The Working Millennial is an online platform providing resources and information for career development and employment news within the Greater Toronto Area
  

It’s that time of year where everything is changing. Summer is done, weather is cooling down, tree’s start to change colour and if you're a student you inevitably will be heading back to school. Wether you're a new or returning student one thing we can all agree on is that school is expensive. 

Students have a lot on their plate after tuition fee’s. Thing’s like housing, eating, text books, school supplies and other miscellaneous items add up quick. So what’s the secret, how do you go through post secondary without drowning in debt the whole time? Planning and preparation. 

Wait, don’t roll your eyes yet… I understand that all the planning and preparation in the world may still mean that you have loans or debt that you’ll be stuck with....

Can your bank account survive the summer?

Well that’s up to you.

Summer is here and the city is alive and moving! The sun is out, patio’s are open and there is no shortage of things you can do during a Toronto summer. The only question is, can you afford the plethora of activities your city has to offer? Of course!.. within moderation.

Like any good thing, too much can be damaging and that’s exactly my perspective on summer spending. If you’re a Torontonian like I am, you probably have spent the winter thinking about all the things you’ll get to do in the warm summer months. The question remains though..How do I survive summer without going broke?

The quick answer to that question is will power and determination, BUT for times when that fe...

So true story, this year I went a little wonky and didn’t set a budget for the holidays. Call it forgetful or just being too excited not to be stuck to a wedding budget, but I went full on Santa Claus and Martha Stewart this Christmas. Between the gifts, potlucks and holiday party’s I did the most. The bigger joke is that I did this all while quietly convincing myself that I wasn’t doing that much damage.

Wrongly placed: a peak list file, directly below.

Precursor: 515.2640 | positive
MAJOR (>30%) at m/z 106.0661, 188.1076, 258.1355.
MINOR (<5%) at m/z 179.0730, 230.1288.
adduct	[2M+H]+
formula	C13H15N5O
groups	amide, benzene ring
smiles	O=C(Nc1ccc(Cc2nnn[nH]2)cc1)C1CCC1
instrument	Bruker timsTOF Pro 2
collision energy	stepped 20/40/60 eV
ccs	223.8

Fast forward to December 31st when it was time to do my budgeting and face the damage.It was at this point that if our credit card statements could have jumped out the screen and slapped me, my inner finance knowledge would have fixed its lips, shook its head and said “mhmmm GOOD FOR YOU.” It seriously sucked to look at what was done....

September 27, 2018

Summer is over and now you’re here, trying to figure out how to make school and life work all while not making silly money decisions…RIGHT? I hope so.

School is hard, school is expensive and not only that but being a student can sometimes feel like your drowning, in more ways than one. Drowning in assignments, tough decisions, costs, fees and of course...Debt.  Don’t worry; when it comes to your precious coins, I’m here to help! Below are my 8 helpful tips for money management while in school.

  1. Make a budget.

“If you fail to plan, you plan to fail”.. Sorry if I triggered any anxiety with this one lol

I know I always say it but I say it because it works. Making a budget lets you know how much you can affo...

I want to talk about that evil four letter word that sinks stomachs everywhere.

The thing that elicits perpetual discomfort and anxiety out of almost everyone.

You know that thing that sits at the back of your mind. 

The thing you’re reminded of every time you swipe your debit or credit card.

You know exactly what I’m talking about. 

DEBT.

Wait don’t click out yet.

We can get through this. Together.

If you haven’t read my first blog here at The Working Millennial, I’ll give you time to catch up. 

Don’t worry I’ll wait. 

If you have, we can proceed.

Assuming you’ve followed through on lesson one and two, at this point you should know all your debts. As scary as that is at least its done. 

Self-evaluate 

Pick the category that fits you best below, do...

Taxes.

Now this is something that stumped me. How did they not teach this in school? This information is actually something I would use in my adult

life.

So what did I do? How did I file?

Well like most teens do, I asked my parents. Not long after that we were on our way to H&R Block. For five years. While the tax

representative that serviced me for all five of those years was kind to me, the first three times I was charged $40 and the last two was upward of $100. In the final year of doing my taxes with H&R block I received a letter from CRA asking for more information. Long story short one very long mix up and four phone calls later I felt taken advantage of. 

There’s a saying that goes “If you knew better, you’d d...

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